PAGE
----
But now, to the sheer annoyance of everyone, some publishers from outside Meghalaya are throwing a tantrum. Since they doubt the integrity of the review experts many local people have been feeling humiliated.  Most of them have visited the MBOSE offices wanting to know why their sincere efforts were being doubted. One teacher on condition of anonymity remarked, ‘How can a few dissatisfied and greedy publishers hold the future of our students to ransom. The government should know that a businessman would never admit that his item is inferior’.  Another teacher lamented, “We did not know which manuscripts belonged to which publisher. Since our sincerity is being questioned we shall not participate if the Board calls us again for the book review”.

I don’t wish to speak much about the history of ‘Student Publication’ of Shillong but I have to praise the proprietor’s determination to hunt for a proficient English teacher to write English textbooks for MBOSE. This publisher met with one writer of international repute, Ms Sarita Dasgupta who is a  product of Loreto Convent, Shillong. Ms  Dasgupta, who now lives in Kolkata, is also the resource person of ‘Orient Blackswan and Macmillan’ companies. Till recently, she was a GESE Examiner for “Trinity College”, London. Her short poem for Class -3 on “Meghalaya” captivated my heart and I am sure this poem will lift the spirit of not only tiny school kids but the entire teaching community of Meghalaya. Should we not take pride in this good product of Meghalaya?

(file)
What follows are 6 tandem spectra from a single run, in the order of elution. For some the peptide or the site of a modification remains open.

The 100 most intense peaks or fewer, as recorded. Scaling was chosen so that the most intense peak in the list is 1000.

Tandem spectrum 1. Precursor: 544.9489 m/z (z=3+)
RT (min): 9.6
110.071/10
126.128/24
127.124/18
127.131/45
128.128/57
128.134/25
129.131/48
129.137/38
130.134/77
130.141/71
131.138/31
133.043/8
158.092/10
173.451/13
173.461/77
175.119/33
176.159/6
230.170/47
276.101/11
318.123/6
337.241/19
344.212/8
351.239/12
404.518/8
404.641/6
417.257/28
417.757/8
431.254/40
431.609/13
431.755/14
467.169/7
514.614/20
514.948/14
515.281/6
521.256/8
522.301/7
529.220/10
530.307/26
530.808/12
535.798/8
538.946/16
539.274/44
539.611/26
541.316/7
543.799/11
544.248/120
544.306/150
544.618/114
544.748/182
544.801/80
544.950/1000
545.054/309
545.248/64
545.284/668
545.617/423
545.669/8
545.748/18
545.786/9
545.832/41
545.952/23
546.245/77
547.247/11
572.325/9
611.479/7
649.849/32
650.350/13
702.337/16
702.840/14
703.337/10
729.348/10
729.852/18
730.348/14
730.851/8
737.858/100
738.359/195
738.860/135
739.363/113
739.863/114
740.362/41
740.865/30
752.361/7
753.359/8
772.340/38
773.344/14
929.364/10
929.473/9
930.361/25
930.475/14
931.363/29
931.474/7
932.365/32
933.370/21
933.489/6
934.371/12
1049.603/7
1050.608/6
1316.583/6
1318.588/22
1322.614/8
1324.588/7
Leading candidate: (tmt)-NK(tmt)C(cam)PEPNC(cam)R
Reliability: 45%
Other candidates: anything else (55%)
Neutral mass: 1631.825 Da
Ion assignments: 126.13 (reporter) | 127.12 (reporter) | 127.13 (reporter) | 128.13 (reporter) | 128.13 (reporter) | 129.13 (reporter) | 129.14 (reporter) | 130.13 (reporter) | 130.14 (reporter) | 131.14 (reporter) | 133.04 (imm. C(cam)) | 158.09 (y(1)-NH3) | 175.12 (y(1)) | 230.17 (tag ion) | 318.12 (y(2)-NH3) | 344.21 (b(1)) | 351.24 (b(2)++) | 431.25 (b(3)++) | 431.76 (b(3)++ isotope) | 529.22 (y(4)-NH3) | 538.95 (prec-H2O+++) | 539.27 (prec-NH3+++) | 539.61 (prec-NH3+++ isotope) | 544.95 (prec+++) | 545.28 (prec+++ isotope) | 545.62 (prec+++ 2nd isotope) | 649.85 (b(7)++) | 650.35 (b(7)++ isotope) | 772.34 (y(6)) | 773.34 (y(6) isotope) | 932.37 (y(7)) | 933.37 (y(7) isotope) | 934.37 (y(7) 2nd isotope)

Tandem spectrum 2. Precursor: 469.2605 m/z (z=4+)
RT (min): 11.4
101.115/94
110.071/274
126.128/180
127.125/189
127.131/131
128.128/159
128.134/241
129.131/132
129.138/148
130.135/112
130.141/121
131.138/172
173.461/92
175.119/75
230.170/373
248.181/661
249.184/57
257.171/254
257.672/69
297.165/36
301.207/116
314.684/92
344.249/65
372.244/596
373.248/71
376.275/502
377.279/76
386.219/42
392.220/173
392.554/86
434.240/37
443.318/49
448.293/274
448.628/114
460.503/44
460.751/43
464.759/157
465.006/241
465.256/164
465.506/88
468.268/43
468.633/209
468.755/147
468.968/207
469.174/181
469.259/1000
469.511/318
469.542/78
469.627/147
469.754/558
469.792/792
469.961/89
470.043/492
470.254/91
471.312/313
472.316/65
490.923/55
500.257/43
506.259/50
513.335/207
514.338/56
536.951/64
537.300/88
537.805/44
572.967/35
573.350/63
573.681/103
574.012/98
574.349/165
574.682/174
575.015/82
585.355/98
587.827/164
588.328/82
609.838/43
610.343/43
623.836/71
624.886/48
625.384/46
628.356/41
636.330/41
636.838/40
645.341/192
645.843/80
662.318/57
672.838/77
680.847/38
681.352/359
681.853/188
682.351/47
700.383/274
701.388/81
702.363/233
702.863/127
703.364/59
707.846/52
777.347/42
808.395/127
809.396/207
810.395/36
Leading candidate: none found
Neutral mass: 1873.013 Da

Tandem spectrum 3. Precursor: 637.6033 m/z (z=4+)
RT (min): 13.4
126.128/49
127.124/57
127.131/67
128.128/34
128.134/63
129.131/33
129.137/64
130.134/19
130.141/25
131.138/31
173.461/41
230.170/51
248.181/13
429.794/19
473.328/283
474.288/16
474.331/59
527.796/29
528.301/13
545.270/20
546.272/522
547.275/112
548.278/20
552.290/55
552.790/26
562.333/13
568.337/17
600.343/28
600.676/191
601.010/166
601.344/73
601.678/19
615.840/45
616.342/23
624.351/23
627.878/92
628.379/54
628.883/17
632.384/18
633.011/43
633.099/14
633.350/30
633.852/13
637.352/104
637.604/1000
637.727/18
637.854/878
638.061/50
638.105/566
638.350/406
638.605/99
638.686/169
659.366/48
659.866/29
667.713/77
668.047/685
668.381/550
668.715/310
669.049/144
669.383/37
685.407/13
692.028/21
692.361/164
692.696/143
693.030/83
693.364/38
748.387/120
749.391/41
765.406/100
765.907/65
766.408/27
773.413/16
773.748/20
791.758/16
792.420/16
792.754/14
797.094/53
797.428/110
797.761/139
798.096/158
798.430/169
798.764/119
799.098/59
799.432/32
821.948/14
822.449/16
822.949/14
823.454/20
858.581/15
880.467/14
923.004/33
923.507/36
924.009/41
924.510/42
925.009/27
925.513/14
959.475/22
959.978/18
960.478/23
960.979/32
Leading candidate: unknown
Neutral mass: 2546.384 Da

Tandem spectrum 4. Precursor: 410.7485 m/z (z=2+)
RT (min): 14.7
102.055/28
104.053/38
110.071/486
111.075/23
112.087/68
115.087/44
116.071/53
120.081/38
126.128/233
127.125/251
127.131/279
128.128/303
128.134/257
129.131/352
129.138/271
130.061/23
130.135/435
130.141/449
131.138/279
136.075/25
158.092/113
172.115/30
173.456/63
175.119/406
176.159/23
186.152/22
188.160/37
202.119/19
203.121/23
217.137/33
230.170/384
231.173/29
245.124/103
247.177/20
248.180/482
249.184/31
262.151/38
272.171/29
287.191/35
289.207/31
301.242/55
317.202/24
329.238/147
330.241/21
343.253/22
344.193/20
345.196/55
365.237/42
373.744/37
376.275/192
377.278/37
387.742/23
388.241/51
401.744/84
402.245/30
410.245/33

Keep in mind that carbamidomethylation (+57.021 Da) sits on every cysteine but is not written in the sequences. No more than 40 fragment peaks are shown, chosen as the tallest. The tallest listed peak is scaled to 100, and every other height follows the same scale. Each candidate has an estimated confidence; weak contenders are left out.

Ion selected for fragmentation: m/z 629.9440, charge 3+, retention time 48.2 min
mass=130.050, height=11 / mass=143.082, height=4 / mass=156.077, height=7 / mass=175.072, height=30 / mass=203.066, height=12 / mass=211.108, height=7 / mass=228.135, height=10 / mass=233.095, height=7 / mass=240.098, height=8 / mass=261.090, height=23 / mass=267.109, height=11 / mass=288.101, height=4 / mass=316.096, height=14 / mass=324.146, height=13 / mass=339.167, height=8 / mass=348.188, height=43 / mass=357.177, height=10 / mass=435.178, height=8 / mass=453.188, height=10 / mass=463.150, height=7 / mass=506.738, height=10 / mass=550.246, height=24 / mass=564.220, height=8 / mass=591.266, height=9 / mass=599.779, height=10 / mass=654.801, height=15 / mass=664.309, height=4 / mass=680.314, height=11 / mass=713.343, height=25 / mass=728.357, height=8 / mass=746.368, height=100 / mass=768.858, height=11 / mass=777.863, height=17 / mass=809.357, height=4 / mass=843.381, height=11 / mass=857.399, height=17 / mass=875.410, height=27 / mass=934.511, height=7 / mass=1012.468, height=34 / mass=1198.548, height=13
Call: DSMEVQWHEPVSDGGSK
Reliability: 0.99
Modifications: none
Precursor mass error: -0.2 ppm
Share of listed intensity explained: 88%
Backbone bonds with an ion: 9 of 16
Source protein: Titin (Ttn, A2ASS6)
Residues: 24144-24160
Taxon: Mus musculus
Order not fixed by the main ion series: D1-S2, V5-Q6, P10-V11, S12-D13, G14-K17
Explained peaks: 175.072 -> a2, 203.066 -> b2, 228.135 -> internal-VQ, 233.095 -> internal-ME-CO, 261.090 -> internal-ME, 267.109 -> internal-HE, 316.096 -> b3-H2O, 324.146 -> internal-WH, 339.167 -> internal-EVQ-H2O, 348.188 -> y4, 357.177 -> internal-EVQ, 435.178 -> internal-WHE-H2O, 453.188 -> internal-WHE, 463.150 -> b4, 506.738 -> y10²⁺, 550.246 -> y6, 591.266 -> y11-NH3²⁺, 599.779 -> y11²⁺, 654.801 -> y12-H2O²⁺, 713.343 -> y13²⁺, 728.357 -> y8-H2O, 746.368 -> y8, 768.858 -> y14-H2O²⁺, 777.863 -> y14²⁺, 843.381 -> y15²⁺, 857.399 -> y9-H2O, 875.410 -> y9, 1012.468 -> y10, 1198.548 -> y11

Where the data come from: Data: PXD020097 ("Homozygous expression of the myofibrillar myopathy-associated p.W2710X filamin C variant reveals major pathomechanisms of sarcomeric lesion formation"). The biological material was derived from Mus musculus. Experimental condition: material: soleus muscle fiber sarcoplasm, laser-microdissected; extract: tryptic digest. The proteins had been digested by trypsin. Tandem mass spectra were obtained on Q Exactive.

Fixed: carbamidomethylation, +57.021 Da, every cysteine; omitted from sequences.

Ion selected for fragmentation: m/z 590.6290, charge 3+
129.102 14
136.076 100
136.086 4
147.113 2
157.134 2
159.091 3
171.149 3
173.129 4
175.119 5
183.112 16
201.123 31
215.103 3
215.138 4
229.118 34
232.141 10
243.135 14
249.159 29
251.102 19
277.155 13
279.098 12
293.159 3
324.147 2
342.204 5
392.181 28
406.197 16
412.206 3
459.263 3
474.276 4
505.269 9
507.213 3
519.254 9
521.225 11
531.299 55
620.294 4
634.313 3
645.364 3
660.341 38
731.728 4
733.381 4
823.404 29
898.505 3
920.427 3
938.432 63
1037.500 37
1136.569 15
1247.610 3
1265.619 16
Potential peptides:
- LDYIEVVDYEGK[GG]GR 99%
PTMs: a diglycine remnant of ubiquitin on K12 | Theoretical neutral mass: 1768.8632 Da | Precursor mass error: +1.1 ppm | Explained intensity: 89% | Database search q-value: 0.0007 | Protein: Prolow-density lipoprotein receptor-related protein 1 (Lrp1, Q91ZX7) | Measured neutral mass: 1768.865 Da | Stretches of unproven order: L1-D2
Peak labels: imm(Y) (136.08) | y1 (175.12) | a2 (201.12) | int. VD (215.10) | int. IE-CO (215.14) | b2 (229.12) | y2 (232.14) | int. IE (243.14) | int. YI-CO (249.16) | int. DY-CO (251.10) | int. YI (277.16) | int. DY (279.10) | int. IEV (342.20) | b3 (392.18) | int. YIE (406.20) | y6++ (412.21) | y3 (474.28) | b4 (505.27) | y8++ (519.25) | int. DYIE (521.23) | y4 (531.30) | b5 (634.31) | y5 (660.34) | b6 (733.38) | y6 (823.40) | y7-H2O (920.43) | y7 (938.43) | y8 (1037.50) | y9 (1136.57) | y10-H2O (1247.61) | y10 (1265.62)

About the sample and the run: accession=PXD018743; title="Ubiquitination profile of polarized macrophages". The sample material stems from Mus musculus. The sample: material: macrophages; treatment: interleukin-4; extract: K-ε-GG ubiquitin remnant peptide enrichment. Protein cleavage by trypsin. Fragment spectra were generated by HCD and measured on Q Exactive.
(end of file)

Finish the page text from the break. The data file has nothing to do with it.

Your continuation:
Should the Government not be pleased with the local publishing houses that picked out the “gems” from the crowd and paraded them before the state academia? Let’s learn to be self-reliant than being dependent.

Yours etc.,

Salil Gewali,

Via email    

Kudos HDFC Bank!

Editor,

Your esteemed newspaper highlighted about the Company Social Responsibility (CSR) or Parivartan, being executed by HDFC Bank at Umpathaw village near Nongpoh, Ri Bhoi District, through Mr Paresh Sukthankar, Deputy Managing Director of HDFC Bank with the objective of transforming the lives of the 500 odd villagers of this hamlet. This is praiseworthy indeed. Though this is just being launched and the outcome is yet to be seen on the ground, yet it is hoped that this step will definitely yield the desired results.  I would like to ask other banks and companies located here as to what CSR activity they have taken up? Or are they here only to loot and plunder?